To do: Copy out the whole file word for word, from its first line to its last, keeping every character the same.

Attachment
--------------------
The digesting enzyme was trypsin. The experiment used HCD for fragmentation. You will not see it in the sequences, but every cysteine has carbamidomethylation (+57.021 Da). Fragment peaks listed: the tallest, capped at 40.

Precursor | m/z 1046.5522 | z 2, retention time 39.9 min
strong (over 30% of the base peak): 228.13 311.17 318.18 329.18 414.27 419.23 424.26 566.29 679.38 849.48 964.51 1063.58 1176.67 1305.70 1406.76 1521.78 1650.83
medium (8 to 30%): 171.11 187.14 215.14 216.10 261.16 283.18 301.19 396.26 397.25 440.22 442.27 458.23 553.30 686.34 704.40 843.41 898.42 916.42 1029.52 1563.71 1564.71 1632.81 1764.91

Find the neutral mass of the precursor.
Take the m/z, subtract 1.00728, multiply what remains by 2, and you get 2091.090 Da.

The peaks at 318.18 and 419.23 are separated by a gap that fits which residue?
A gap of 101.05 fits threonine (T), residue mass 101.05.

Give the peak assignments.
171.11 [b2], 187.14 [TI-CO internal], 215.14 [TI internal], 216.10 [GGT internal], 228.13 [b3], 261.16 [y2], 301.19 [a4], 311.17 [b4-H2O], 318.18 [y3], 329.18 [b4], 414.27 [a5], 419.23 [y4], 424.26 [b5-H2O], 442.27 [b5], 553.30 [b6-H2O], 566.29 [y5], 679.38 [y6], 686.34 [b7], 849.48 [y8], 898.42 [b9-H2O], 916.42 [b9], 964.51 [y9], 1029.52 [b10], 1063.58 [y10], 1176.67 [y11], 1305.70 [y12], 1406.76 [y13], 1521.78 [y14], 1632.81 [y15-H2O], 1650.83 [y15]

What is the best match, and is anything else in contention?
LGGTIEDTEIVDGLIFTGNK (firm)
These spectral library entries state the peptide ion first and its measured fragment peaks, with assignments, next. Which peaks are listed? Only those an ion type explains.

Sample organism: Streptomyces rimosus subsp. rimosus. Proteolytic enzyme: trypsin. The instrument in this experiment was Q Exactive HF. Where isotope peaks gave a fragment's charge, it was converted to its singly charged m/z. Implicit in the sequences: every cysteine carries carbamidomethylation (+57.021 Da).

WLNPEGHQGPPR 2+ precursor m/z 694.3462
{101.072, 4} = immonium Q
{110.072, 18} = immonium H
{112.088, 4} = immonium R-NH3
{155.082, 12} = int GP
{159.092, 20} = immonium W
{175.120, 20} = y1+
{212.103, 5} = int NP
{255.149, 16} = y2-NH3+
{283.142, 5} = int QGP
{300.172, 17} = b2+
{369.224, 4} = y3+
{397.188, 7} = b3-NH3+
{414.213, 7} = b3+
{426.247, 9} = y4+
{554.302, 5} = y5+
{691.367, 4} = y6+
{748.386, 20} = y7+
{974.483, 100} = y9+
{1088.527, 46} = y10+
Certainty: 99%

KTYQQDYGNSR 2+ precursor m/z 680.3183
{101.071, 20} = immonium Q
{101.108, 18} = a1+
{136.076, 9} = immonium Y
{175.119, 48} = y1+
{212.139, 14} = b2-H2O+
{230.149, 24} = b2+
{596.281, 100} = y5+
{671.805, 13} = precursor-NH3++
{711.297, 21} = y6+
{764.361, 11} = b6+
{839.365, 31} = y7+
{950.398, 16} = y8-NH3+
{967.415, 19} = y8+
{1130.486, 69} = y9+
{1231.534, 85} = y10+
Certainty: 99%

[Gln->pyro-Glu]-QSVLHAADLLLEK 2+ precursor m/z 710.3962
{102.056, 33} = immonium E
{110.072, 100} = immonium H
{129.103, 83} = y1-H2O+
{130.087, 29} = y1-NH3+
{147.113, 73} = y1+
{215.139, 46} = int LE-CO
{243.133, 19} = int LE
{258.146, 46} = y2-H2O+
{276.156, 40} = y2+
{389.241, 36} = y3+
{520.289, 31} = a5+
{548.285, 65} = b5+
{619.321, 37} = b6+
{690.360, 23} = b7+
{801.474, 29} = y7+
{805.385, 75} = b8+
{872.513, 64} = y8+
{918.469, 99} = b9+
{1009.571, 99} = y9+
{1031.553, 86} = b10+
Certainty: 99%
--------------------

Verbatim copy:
The digesting enzyme was trypsin. The experiment used HCD for fragmentation. You will not see it in the sequences, but every cysteine has carbamidomethylation (+57.021 Da). Fragment peaks listed: the tallest, capped at 40.

Precursor | m/z 1046.5522 | z 2, retention time 39.9 min
strong (over 30% of the base peak): 228.13 311.17 318.18 329.18 414.27 419.23 424.26 566.29 679.38 849.48 964.51 1063.58 1176.67 1305.70 1406.76 1521.78 1650.83
medium (8 to 30%): 171.11 187.14 215.14 216.10 261.16 283.18 301.19 396.26 397.25 440.22 442.27 458.23 553.30 686.34 704.40 843.41 898.42 916.42 1029.52 1563.71 1564.71 1632.81 1764.91

Find the neutral mass of the precursor.
Take the m/z, subtract 1.00728, multiply what remains by 2, and you get 2091.090 Da.

The peaks at 318.18 and 419.23 are separated by a gap that fits which residue?
A gap of 101.05 fits threonine (T), residue mass 101.05.

Give the peak assignments.
171.11 [b2], 187.14 [TI-CO internal], 215.14 [TI internal], 216.10 [GGT internal], 228.13 [b3], 261.16 [y2], 301.19 [a4], 311.17 [b4-H2O], 318.18 [y3], 329.18 [b4], 414.27 [a5], 419.23 [y4], 424.26 [b5-H2O], 442.27 [b5], 553.30 [b6-H2O], 566.29 [y5], 679.38 [y6], 686.34 [b7], 849.48 [y8], 898.42 [b9-H2O], 916.42 [b9], 964.51 [y9], 1029.52 [b10], 1063.58 [y10], 1176.67 [y11], 1305.70 [y12], 1406.76 [y13], 1521.78 [y14], 1632.81 [y15-H2O], 1650.83 [y15]

What is the best match, and is anything else in contention?
LGGTIEDTEIVDGLIFTGNK (firm)
These spectral library entries state the peptide ion first and its measured fragment peaks, with assignments, next. Which peaks are listed? Only those an ion type explains.

Sample organism: Streptomyces rimosus subsp. rimosus. Proteolytic enzyme: trypsin. The instrument in this experiment was Q Exactive HF. Where isotope peaks gave a fragment's charge, it was converted to its singly charged m/z. Implicit in the sequences: every cysteine carries carbamidomethylation (+57.021 Da).

WLNPEGHQGPPR 2+ precursor m/z 694.3462
{101.072, 4} = immonium Q
{110.072, 18} = immonium H
{112.088, 4} = immonium R-NH3
{155.082, 12} = int GP
{159.092, 20} = immonium W
{175.120, 20} = y1+
{212.103, 5} = int NP
{255.149, 16} = y2-NH3+
{283.142, 5} = int QGP
{300.172, 17} = b2+
{369.224, 4} = y3+
{397.188, 7} = b3-NH3+
{414.213, 7} = b3+
{426.247, 9} = y4+
{554.302, 5} = y5+
{691.367, 4} = y6+
{748.386, 20} = y7+
{974.483, 100} = y9+
{1088.527, 46} = y10+
Certainty: 99%

KTYQQDYGNSR 2+ precursor m/z 680.3183
{101.071, 20} = immonium Q
{101.108, 18} = a1+
{136.076, 9} = immonium Y
{175.119, 48} = y1+
{212.139, 14} = b2-H2O+
{230.149, 24} = b2+
{596.281, 100} = y5+
{671.805, 13} = precursor-NH3++
{711.297, 21} = y6+
{764.361, 11} = b6+
{839.365, 31} = y7+
{950.398, 16} = y8-NH3+
{967.415, 19} = y8+
{1130.486, 69} = y9+
{1231.534, 85} = y10+
Certainty: 99%

[Gln->pyro-Glu]-QSVLHAADLLLEK 2+ precursor m/z 710.3962
{102.056, 33} = immonium E
{110.072, 100} = immonium H
{129.103, 83} = y1-H2O+
{130.087, 29} = y1-NH3+
{147.113, 73} = y1+
{215.139, 46} = int LE-CO
{243.133, 19} = int LE
{258.146, 46} = y2-H2O+
{276.156, 40} = y2+
{389.241, 36} = y3+
{520.289, 31} = a5+
{548.285, 65} = b5+
{619.321, 37} = b6+
{690.360, 23} = b7+
{801.474, 29} = y7+
{805.385, 75} = b8+
{872.513, 64} = y8+
{918.469, 99} = b9+
{1009.571, 99} = y9+
{1031.553, 86} = b10+
Certainty: 99%